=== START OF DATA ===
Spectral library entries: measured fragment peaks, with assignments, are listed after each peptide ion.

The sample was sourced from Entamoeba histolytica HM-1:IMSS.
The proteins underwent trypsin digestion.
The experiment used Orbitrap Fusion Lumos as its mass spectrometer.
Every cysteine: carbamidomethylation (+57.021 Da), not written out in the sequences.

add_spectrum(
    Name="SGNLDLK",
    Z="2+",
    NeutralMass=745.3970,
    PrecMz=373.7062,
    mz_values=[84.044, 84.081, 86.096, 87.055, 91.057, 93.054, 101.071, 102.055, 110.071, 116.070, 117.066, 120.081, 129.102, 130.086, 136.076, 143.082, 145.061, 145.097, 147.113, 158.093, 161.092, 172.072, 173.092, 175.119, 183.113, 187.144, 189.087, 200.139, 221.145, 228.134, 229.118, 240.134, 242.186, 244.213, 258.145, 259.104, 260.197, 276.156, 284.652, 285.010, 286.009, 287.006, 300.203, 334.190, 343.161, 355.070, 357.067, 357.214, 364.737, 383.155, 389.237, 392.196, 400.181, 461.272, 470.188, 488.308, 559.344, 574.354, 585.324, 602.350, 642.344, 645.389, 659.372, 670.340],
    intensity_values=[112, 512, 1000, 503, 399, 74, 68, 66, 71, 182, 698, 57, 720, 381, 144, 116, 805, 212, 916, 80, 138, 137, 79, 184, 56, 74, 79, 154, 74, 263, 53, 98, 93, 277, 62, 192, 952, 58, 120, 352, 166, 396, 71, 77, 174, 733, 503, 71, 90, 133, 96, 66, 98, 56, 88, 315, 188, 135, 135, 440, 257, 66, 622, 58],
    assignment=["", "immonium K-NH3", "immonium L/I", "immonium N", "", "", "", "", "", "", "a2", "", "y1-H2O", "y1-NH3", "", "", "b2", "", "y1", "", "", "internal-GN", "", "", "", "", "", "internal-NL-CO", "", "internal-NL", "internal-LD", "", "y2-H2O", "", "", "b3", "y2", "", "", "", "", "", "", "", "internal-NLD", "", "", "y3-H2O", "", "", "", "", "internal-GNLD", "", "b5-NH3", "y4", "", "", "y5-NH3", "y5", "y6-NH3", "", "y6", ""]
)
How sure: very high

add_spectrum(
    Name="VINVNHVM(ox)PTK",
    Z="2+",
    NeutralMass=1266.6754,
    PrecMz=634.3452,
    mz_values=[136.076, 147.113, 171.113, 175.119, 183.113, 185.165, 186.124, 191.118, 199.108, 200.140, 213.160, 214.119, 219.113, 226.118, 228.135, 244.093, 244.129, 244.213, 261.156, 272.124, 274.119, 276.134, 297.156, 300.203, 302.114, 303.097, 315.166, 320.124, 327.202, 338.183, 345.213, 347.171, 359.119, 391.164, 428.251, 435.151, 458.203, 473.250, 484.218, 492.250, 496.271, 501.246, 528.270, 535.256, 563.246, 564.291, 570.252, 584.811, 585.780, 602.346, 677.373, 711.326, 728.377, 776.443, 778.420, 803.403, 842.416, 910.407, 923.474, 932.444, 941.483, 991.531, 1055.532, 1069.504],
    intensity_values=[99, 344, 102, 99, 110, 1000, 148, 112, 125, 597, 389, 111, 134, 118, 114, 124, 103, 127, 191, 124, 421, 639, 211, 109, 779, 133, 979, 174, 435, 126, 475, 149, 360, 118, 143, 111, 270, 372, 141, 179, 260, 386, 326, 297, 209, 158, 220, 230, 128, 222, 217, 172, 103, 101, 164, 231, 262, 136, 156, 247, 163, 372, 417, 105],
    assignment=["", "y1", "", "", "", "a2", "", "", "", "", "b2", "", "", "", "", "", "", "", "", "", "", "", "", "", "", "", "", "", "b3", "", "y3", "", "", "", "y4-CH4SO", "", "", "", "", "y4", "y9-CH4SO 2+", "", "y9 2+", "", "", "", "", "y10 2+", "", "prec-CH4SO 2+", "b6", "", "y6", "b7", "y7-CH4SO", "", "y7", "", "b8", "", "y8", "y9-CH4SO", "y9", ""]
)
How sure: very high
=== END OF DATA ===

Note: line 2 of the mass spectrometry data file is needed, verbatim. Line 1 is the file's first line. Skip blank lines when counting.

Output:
The sample was sourced from Entamoeba histolytica HM-1:IMSS.